|Hippolytus of Rome (Optional Memorial); Pope Saint Pontian (Optional Memorial)|
• Carlo Domenico Cristofori
• Marco D'Aviano
• Marco of Aviano
Son of Marco Pasquale Cristofori and Rosa Zanoni. Educated at home and at the Jesuit school in Gorizia, Italy. He was especially fascinated with stories of the saints. At age 16 he left home to walk to Crete, where Venice was at war with the Ottoman Turks; he planned to preaching Christianity to Muslims and take his chance on martyrdom. After a few days of hiking, he stopped at the Capuchin house in Capodistria (modern Kopar, Slovenia), seeking food and shelter. The brothers took him in, fed him, prayed with him, and advised him to return home, which he did.
His time at the monastery affected Carlo deeply, and in 1648 he became a Capuchin novice at Conegliano, Italy. He made his formal vows in 1649, taking the name Mark. Ordained on 18 September 1655 at Chioggia, Italy. He lived several years in the cloister, but in 1664 he was called to missionary duty, preaching throughout Italy. Elected superior of the Belluno, Italy house in 1672. Elected superior of the Oderzo, Italy house in 1674.
On 8 September 1676, while preaching at a monastery in Padua, Italy, Mark prayed over Sister Vincenza Francesconi, who had been bed-ridden for 13 years; she was miraculously healed. Word spread, and while he continued preaching, Mark was soon beseiged by people seeking miracles; many were healed, and many were brought to the faith.
His fame led his to become counselor on religious and political matters to Leopold I, emperor of Austria for nearly two decades. Papal legate and Apostolic Nuncio to Austria for Pope Blessed Innocent XI. He secured the release of Vienna from the Ottoman Turks on 12 September 1683. Travelled with the army from 1683 to 1689 as advisor and chaplain to soldiers of all ranks. He helped negotiate the liberation of Buda on 2 September 1686, and of Belgrade on 6 September 1688. He worked as a peacemaker throughout Europe, bringing unity to warring Catholic powers, educating them on the threat posed by the Ottoman's - and never letting them forget that all wise counsel was given by God.
Legend has it that when the Ottomans fled before the European army, they left behind a lot of their strong, bitter coffee. The Christian soldiers, to make this liberated coffee more palatable, mixed it with honey and milk; they named the drink after Mark's Order, the Capuchins, and thus cappuccino was created.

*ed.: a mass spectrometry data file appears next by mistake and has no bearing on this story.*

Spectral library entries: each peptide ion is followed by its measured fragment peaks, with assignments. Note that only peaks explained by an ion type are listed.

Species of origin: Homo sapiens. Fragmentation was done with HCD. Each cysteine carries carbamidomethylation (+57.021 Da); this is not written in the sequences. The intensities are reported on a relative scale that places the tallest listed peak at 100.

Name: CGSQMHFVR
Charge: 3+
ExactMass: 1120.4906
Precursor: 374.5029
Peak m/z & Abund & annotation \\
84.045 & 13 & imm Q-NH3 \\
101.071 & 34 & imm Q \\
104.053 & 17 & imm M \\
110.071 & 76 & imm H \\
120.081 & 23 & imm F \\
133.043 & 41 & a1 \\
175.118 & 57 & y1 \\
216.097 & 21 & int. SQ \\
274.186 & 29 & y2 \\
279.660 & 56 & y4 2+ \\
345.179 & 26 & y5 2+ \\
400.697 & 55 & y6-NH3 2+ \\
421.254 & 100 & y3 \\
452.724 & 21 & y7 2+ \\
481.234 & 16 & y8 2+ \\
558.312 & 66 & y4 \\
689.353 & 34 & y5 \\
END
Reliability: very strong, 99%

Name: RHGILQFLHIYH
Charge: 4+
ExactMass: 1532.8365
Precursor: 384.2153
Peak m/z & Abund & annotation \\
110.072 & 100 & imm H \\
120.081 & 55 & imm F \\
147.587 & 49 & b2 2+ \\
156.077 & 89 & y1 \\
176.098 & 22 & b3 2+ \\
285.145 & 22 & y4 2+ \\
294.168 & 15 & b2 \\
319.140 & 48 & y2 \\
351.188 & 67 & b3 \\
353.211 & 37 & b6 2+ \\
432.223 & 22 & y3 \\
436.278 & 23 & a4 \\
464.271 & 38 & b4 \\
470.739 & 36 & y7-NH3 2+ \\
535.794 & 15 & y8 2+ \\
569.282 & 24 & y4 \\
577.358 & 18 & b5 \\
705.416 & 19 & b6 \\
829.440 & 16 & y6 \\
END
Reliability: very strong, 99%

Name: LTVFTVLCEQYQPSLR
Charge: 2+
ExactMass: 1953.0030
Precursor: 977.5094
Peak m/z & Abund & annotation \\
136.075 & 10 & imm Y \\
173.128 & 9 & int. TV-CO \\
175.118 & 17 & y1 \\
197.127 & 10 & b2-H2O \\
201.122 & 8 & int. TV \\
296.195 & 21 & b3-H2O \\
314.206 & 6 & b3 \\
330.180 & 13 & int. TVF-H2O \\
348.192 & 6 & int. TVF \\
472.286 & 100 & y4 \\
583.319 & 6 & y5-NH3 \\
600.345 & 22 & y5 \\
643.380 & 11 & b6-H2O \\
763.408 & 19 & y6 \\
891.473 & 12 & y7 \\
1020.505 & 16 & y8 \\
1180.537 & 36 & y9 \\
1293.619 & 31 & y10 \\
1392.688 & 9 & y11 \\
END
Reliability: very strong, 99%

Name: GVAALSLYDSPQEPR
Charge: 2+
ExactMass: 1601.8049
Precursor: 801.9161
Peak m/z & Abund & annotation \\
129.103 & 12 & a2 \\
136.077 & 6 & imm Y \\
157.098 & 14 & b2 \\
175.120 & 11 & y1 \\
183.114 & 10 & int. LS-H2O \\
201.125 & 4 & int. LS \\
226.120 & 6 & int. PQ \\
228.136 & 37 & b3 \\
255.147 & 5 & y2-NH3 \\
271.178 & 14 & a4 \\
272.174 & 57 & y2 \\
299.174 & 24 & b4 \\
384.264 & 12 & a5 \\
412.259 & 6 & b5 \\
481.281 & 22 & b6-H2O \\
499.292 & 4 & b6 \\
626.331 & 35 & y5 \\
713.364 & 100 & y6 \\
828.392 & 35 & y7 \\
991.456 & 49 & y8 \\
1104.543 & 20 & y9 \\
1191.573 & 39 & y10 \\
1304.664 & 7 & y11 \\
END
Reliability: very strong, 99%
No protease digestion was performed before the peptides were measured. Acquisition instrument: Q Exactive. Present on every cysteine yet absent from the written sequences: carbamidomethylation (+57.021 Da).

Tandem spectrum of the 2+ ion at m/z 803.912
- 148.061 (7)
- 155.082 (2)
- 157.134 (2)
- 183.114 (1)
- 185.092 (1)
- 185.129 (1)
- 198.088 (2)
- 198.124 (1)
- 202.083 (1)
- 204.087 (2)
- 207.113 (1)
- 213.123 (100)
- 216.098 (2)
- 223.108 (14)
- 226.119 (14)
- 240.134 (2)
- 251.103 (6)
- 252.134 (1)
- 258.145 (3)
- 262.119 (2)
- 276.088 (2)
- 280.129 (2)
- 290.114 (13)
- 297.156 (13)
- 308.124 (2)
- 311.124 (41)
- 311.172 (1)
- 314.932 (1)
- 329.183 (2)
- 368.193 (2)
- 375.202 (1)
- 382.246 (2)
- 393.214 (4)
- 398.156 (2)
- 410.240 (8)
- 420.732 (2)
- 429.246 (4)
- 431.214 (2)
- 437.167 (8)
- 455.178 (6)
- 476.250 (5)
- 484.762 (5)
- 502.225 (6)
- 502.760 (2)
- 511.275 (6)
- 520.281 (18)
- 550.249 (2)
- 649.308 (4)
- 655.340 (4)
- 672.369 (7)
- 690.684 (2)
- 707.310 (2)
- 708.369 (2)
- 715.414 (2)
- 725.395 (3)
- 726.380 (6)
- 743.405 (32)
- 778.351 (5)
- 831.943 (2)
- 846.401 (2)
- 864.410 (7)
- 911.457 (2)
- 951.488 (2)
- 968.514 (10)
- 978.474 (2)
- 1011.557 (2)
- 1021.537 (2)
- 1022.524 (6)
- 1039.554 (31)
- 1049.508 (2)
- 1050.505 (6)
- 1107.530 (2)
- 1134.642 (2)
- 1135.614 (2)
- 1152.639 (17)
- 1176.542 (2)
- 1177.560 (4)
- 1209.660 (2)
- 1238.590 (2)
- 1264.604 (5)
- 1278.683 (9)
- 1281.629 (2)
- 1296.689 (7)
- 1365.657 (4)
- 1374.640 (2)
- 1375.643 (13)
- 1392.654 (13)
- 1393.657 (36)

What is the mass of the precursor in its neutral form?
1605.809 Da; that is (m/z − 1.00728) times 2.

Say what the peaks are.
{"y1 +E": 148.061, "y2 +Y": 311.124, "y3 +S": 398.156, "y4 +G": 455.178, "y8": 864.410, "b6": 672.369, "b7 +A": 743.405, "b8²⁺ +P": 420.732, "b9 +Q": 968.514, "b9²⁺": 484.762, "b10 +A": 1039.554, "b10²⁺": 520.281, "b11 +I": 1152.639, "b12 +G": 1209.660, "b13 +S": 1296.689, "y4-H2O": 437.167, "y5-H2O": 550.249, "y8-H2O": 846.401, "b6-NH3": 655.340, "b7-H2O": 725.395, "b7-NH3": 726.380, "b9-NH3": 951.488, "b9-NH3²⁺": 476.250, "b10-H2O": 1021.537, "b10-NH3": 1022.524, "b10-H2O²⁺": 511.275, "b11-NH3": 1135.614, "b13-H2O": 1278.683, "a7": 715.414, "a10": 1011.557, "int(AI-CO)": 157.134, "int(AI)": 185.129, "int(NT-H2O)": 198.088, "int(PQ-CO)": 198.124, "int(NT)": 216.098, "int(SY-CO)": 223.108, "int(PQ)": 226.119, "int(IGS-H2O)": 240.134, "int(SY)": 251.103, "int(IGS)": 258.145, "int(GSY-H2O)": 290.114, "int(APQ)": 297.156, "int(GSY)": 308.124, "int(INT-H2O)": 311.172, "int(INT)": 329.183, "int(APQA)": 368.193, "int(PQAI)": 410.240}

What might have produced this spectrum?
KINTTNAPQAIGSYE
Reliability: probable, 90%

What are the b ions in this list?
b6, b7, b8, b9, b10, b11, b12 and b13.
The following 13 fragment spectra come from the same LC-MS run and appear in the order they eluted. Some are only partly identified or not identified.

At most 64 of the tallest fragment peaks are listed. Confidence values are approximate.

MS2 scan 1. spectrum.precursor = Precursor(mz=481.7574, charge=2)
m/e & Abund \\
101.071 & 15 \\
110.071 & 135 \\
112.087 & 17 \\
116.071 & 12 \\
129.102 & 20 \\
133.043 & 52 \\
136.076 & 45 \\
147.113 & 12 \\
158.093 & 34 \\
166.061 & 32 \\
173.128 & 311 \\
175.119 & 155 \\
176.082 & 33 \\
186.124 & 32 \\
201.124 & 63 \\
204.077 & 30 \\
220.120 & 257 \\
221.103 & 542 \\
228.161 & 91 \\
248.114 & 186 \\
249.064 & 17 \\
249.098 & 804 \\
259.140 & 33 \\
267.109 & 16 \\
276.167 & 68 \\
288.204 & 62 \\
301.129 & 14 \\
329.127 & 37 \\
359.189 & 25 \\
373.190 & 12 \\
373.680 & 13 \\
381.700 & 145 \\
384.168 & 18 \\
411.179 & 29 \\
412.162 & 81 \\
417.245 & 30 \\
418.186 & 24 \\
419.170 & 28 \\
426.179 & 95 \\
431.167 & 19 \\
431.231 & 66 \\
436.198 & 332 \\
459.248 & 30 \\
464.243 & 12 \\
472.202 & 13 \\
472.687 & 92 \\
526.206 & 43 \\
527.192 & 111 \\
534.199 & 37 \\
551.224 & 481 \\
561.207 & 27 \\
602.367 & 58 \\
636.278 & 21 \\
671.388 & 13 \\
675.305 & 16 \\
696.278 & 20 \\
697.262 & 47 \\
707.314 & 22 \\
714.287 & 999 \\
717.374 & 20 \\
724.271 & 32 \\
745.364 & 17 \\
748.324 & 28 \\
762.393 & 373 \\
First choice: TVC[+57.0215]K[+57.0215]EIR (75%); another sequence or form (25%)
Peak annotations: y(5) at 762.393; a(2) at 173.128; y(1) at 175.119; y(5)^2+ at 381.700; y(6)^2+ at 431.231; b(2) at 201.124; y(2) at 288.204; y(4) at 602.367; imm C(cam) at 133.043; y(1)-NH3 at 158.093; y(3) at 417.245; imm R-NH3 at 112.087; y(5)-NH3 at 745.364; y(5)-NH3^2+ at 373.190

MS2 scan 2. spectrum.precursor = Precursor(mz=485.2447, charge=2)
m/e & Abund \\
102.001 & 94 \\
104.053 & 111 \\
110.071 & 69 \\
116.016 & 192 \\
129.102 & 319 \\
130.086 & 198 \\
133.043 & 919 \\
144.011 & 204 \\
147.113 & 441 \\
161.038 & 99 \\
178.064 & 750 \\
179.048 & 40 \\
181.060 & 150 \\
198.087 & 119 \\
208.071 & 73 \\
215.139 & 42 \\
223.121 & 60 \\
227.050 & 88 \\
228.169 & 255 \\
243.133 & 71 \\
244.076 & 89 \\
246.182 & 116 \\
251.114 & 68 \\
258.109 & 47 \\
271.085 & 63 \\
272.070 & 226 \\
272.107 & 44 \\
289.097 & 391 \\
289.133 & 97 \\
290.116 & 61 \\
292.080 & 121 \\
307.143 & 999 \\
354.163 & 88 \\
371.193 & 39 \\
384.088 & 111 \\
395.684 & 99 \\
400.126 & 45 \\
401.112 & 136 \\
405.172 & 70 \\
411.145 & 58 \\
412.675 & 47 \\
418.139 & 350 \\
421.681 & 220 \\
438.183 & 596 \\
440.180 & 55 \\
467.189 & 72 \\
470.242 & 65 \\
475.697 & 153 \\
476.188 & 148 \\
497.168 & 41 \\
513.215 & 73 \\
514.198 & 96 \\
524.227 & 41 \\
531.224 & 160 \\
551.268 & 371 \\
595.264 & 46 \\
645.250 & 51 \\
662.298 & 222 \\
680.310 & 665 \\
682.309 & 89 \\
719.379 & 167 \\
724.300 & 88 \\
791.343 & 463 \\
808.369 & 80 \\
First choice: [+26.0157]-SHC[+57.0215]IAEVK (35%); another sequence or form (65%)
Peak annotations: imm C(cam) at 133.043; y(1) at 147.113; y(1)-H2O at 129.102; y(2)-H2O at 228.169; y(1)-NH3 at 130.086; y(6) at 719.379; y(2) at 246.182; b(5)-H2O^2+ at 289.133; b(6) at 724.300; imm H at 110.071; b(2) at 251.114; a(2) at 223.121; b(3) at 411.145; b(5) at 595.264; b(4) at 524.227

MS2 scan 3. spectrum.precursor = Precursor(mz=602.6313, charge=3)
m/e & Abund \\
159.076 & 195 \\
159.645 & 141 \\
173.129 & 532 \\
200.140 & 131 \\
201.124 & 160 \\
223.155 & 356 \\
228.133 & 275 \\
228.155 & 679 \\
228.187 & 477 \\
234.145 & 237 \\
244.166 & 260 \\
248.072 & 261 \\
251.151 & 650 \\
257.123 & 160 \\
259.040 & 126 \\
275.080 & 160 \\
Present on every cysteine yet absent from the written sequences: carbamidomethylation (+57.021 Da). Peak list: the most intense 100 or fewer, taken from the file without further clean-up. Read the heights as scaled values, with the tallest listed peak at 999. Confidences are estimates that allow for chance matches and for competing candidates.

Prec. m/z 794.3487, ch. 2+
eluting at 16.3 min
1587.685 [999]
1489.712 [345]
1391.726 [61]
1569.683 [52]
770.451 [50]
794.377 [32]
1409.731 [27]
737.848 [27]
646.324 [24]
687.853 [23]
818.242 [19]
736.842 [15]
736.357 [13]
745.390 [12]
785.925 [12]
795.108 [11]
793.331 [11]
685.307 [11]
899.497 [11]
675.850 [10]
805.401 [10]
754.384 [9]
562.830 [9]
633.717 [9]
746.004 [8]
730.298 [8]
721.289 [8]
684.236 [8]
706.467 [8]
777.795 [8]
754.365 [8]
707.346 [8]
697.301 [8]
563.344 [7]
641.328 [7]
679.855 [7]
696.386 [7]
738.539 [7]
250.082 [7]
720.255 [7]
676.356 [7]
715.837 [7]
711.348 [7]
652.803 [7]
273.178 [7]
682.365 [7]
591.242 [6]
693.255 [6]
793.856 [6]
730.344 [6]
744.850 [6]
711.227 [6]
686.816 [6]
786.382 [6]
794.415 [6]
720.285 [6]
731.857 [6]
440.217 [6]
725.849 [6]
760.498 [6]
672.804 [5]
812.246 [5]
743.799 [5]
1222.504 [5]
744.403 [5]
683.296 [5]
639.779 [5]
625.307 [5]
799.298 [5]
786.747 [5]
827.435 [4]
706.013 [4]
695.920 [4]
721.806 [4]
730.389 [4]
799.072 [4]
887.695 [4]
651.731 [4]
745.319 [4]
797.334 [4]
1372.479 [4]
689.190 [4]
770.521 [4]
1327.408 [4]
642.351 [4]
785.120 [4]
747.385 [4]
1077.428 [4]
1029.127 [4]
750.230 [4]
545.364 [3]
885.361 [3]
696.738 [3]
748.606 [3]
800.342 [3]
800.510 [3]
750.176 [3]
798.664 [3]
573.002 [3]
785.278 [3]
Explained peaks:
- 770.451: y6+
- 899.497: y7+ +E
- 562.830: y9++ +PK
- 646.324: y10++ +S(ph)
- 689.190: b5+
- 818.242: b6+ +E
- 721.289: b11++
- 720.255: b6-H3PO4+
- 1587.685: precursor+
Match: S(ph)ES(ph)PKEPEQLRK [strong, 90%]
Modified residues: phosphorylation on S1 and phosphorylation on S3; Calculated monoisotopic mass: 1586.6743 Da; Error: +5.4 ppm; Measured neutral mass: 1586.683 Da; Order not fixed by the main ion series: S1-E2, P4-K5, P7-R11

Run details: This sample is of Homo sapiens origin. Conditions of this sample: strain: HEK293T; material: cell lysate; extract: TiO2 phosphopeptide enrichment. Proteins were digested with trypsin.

17 November 1631 at Aviano, Italy as Carlo Domenico Cristofori
13 August 1699 of cancer in Vienna, Austria
27 April 2003 by Pope John Paul II
God knows that the scope of all of my works is only to do His will. My only interest is God's glory and the good of souls. I am always an obedient son of Holy Mother Church and am ready to shed my blood and give my life for Her. - Blessed Mark of Aviano
Blessed Mark of Aviano shone with holiness as his soul burned with a longing for prayer, silence and adoration of God's mystery. This contemplative who journeyed along the highways of Europe was the centre of a wide-reaching spiritual renewal, thanks to his courageous preaching that was accompanied by numerous miracles. An unarmed prophet of divine mercy, he was impelled by circumstances to be actively committed to defending the freedom and unity of Christian Europe. Blessed Mark of Aviano reminds the European continent, opening up in these years to new prospects of cooperation, that its unity will be sounder if it is based on its common Christian roots. - Pope John Paul II in his homily at the beatification of Blessed Mark of Aviano
• Jacob Gapp
• Jakub Gapp
Seventh child in the working class family of Martin Gapp and Antonia Wach. Received a basic education in his native town, then entered the Franciscan high school in Hall in 1910. Austrian soldier on the Italian front from May 1915 till he was wounded in 1916; received the silver medal of Courage Second Class. On 4 November 1918 he became a prisoner of war in Riva del Garda; released on 18 August 1919.
After the War, he entered the Marianist novitiate at Greisinghof, Upper Austria in 1921. Assigned to the Marian Institute in Graz as a teacher and sacristan for four years, while preparing for the seminary. Made his profession at Antony, France on 27 August 1925. In September 1925 Jakob entered the International Marianist Seminary in Fribourg, Switzerland. Ordained by Bishop Marius Besson at Saint Nicholas Cathedral in Fribourg on 5 April 1930.
Back in Austria he worked as a teacher, director of religious education, and chaplain in Marianist schools till 1938. Economic conditions were terrible; Father Gapp collected food and other necessities from students, and gave his own heating coal to the poor.
Nazism was on the rise in Germany and Austria. Father Gapp saw the incompatibility of Nazism and Christianity, and began preaching this truth. When German troops arrived in Austria in March 1938, he left Graz. His superiors sent him home as they believed his anti-Nazi preaching would bring on the wrath of the Reich; but his institutions were already marked for destruction.